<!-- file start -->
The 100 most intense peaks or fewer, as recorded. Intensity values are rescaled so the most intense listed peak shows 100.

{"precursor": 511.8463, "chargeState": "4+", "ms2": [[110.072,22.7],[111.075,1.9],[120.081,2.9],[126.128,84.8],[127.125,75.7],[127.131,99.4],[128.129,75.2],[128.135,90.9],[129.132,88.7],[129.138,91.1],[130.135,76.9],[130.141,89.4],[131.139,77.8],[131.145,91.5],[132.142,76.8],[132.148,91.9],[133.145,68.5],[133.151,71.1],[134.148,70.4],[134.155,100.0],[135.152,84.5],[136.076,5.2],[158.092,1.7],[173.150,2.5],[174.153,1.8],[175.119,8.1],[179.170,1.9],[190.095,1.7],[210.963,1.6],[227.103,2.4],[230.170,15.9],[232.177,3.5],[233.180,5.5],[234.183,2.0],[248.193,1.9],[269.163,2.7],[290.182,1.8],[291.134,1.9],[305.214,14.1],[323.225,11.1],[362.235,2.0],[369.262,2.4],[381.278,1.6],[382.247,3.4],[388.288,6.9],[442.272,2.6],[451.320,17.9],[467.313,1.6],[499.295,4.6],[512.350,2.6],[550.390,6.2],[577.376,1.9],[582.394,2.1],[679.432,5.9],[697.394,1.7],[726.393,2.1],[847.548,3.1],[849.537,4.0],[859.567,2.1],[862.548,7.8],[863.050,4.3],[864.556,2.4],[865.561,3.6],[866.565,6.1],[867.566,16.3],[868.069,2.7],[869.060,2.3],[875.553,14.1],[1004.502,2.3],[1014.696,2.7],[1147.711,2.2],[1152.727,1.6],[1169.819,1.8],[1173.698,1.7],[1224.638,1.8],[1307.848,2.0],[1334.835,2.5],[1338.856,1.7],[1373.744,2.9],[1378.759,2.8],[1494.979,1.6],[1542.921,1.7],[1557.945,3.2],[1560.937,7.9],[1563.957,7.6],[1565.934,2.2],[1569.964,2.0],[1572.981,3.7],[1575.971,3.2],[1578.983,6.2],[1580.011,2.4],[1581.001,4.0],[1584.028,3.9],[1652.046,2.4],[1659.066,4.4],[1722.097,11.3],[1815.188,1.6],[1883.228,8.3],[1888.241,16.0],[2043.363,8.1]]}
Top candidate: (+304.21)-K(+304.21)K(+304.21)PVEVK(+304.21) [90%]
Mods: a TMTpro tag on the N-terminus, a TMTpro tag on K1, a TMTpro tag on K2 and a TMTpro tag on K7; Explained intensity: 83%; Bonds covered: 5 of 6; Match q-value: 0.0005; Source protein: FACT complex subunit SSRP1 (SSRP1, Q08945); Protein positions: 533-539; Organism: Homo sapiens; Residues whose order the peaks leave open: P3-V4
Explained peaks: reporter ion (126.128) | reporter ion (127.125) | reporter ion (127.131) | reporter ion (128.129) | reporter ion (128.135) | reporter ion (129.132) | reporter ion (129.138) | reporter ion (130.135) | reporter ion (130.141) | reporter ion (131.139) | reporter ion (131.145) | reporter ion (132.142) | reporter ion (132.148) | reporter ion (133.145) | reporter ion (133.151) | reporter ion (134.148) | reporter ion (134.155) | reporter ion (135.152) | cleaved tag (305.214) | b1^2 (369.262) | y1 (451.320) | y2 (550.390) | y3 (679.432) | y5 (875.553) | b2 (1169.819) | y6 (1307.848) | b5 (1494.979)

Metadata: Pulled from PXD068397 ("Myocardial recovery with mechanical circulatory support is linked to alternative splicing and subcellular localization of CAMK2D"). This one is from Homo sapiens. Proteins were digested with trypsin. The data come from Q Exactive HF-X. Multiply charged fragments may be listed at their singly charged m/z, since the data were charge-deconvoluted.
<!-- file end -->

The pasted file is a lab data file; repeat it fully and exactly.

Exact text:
The 100 most intense peaks or fewer, as recorded. Intensity values are rescaled so the most intense listed peak shows 100.

{"precursor": 511.8463, "chargeState": "4+", "ms2": [[110.072,22.7],[111.075,1.9],[120.081,2.9],[126.128,84.8],[127.125,75.7],[127.131,99.4],[128.129,75.2],[128.135,90.9],[129.132,88.7],[129.138,91.1],[130.135,76.9],[130.141,89.4],[131.139,77.8],[131.145,91.5],[132.142,76.8],[132.148,91.9],[133.145,68.5],[133.151,71.1],[134.148,70.4],[134.155,100.0],[135.152,84.5],[136.076,5.2],[158.092,1.7],[173.150,2.5],[174.153,1.8],[175.119,8.1],[179.170,1.9],[190.095,1.7],[210.963,1.6],[227.103,2.4],[230.170,15.9],[232.177,3.5],[233.180,5.5],[234.183,2.0],[248.193,1.9],[269.163,2.7],[290.182,1.8],[291.134,1.9],[305.214,14.1],[323.225,11.1],[362.235,2.0],[369.262,2.4],[381.278,1.6],[382.247,3.4],[388.288,6.9],[442.272,2.6],[451.320,17.9],[467.313,1.6],[499.295,4.6],[512.350,2.6],[550.390,6.2],[577.376,1.9],[582.394,2.1],[679.432,5.9],[697.394,1.7],[726.393,2.1],[847.548,3.1],[849.537,4.0],[859.567,2.1],[862.548,7.8],[863.050,4.3],[864.556,2.4],[865.561,3.6],[866.565,6.1],[867.566,16.3],[868.069,2.7],[869.060,2.3],[875.553,14.1],[1004.502,2.3],[1014.696,2.7],[1147.711,2.2],[1152.727,1.6],[1169.819,1.8],[1173.698,1.7],[1224.638,1.8],[1307.848,2.0],[1334.835,2.5],[1338.856,1.7],[1373.744,2.9],[1378.759,2.8],[1494.979,1.6],[1542.921,1.7],[1557.945,3.2],[1560.937,7.9],[1563.957,7.6],[1565.934,2.2],[1569.964,2.0],[1572.981,3.7],[1575.971,3.2],[1578.983,6.2],[1580.011,2.4],[1581.001,4.0],[1584.028,3.9],[1652.046,2.4],[1659.066,4.4],[1722.097,11.3],[1815.188,1.6],[1883.228,8.3],[1888.241,16.0],[2043.363,8.1]]}
Top candidate: (+304.21)-K(+304.21)K(+304.21)PVEVK(+304.21) [90%]
Mods: a TMTpro tag on the N-terminus, a TMTpro tag on K1, a TMTpro tag on K2 and a TMTpro tag on K7; Explained intensity: 83%; Bonds covered: 5 of 6; Match q-value: 0.0005; Source protein: FACT complex subunit SSRP1 (SSRP1, Q08945); Protein positions: 533-539; Organism: Homo sapiens; Residues whose order the peaks leave open: P3-V4
Explained peaks: reporter ion (126.128) | reporter ion (127.125) | reporter ion (127.131) | reporter ion (128.129) | reporter ion (128.135) | reporter ion (129.132) | reporter ion (129.138) | reporter ion (130.135) | reporter ion (130.141) | reporter ion (131.139) | reporter ion (131.145) | reporter ion (132.142) | reporter ion (132.148) | reporter ion (133.145) | reporter ion (133.151) | reporter ion (134.148) | reporter ion (134.155) | reporter ion (135.152) | cleaved tag (305.214) | b1^2 (369.262) | y1 (451.320) | y2 (550.390) | y3 (679.432) | y5 (875.553) | b2 (1169.819) | y6 (1307.848) | b5 (1494.979)

Metadata: Pulled from PXD068397 ("Myocardial recovery with mechanical circulatory support is linked to alternative splicing and subcellular localization of CAMK2D"). This one is from Homo sapiens. Proteins were digested with trypsin. The data come from Q Exactive HF-X. Multiply charged fragments may be listed at their singly charged m/z, since the data were charge-deconvoluted.